• Putting the Capitol Police in context, the USCP is already funded significantly more than all Congressional committees put together. They also were already asking for a 20% increase, or $107 million funding bump, before this assessment came out. We sent Congress a letter back in February calling for a 10% increase in Leg branch funding, and this week the Levin Center, Lugar Center, and Culver Public Policy Center sent their own recommendation for a 10% increase. The assumption, however, was that this money should go towards policymaking.

• The draft report is not a dud. It makes obvious points about the importance of building up a capable intelligence team that tracks threats, shares information, and is connected with elements of the intelligence community. It also encourages better coordination with other entities, a faster response to emergencies (including requesting assistance), and buying necessary equipment. A handful of important matters are given only a brief mention, such as cybersecurity and the structure of the Capitol Police Board. As the failure in management came from the top, we would think this would be the priority — especially as many other problems could be addressed by better leadership and better coordination. We wonder about the value of having a permanent civil disturbance unit platoon and the use of body cameras. We agree that USCP overtime is a longstanding problem, but hiring more officers won’t address the incentives for overtime.The report also missed key problems such as the Congressional oversight mechanisms (above the Capitol Police Board).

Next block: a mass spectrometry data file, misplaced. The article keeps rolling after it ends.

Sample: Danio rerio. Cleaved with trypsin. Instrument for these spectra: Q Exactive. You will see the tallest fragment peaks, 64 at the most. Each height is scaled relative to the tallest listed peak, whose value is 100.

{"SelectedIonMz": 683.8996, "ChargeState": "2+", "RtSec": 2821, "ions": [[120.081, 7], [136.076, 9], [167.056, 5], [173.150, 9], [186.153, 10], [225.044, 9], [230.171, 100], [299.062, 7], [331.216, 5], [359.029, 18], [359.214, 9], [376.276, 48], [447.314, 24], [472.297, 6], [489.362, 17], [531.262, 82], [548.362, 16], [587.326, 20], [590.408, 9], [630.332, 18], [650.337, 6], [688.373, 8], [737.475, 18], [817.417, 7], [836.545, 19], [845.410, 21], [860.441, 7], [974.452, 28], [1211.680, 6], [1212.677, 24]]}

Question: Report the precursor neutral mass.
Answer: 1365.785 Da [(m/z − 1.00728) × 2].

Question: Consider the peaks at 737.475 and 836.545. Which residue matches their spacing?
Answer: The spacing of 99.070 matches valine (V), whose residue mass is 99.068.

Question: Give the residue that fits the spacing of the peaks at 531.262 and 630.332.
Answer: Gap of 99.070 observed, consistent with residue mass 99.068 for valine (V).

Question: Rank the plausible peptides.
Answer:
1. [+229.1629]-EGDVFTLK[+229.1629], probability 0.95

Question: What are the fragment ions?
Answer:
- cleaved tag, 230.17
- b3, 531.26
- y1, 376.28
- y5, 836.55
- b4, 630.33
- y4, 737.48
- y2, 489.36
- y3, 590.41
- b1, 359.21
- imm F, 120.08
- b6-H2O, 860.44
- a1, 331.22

Speaking of congressional funding, last week House appropriators held hearings into the Congressional Budget Office and the Library of Congress. Set for this week: GAO and House Officers testify on Wednesday at 10; and the AOC and GPO present their budgets on Thursday at 10. This time we have a welcome (but unusually) long list of House officers testifying: Office of Legislative Counsel (the people who draft the bills); Sergeant at Arms; Clerk; Office of Diversity and Inclusion; General Counsel (the people who represent the House as an institution); House Inspector General; Office of Law Revision Counsel (the people who write the US Code); and the Chief Administrative Officer. As you might expect, we’re excited.